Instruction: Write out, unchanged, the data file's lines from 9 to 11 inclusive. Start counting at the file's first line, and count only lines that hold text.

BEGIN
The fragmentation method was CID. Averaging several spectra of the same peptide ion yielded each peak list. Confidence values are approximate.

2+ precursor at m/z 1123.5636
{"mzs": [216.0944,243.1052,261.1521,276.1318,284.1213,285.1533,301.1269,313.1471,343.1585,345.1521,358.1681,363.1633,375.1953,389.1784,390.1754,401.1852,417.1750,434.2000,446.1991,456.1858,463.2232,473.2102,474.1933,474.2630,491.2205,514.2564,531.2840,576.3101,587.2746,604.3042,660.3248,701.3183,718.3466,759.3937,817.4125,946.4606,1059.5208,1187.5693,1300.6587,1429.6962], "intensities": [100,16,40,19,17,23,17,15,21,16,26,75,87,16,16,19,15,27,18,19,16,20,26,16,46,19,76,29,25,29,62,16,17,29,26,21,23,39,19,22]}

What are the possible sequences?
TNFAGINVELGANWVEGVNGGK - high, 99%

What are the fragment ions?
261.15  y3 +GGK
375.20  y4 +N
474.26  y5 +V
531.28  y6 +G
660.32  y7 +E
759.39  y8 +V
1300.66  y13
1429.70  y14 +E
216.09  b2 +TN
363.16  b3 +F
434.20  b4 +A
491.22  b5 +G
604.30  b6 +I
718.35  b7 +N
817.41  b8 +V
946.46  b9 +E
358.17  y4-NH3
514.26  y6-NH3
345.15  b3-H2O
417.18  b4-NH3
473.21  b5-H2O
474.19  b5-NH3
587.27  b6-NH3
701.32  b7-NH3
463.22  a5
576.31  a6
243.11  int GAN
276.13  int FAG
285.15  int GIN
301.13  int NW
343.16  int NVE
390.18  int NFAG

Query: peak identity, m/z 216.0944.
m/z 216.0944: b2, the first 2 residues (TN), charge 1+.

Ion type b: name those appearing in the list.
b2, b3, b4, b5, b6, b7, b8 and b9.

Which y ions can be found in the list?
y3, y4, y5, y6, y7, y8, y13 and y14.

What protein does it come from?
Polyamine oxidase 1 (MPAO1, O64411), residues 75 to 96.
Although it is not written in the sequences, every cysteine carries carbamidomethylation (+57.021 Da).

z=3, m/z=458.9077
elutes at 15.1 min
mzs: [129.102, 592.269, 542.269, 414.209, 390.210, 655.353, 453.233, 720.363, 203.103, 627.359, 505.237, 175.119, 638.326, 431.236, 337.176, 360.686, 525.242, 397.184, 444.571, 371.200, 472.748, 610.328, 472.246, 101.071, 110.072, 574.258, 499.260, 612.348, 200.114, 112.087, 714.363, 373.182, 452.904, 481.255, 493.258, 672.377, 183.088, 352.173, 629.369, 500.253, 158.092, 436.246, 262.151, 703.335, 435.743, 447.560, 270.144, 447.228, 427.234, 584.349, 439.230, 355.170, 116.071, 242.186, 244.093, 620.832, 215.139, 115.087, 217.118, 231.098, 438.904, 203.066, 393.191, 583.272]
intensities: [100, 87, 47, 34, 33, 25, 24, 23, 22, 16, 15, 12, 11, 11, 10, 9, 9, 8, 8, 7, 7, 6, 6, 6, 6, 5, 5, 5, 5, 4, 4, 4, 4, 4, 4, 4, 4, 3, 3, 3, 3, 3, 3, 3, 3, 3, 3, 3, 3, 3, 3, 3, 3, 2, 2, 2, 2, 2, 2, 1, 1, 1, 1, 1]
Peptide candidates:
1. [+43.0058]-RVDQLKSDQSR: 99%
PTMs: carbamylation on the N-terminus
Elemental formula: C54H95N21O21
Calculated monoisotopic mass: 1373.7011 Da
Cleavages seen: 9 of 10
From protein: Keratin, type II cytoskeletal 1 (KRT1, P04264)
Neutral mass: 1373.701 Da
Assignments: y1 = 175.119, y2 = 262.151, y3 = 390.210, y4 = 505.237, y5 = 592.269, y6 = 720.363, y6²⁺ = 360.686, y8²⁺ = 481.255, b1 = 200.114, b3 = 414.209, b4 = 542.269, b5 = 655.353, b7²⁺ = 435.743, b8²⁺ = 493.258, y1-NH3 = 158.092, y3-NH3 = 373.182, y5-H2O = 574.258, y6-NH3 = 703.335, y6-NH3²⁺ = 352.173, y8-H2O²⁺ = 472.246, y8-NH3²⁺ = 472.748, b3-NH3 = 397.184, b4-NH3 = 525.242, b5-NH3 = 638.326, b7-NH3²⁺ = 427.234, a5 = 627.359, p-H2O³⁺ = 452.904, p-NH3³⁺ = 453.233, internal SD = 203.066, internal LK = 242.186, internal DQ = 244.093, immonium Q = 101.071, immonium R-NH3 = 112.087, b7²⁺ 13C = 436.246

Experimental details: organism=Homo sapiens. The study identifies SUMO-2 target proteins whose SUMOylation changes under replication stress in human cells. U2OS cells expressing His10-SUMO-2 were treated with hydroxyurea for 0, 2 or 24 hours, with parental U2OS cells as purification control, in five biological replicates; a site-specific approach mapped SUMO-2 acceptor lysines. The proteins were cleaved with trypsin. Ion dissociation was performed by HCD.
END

474.26  y5 +V
531.28  y6 +G
660.32  y7 +E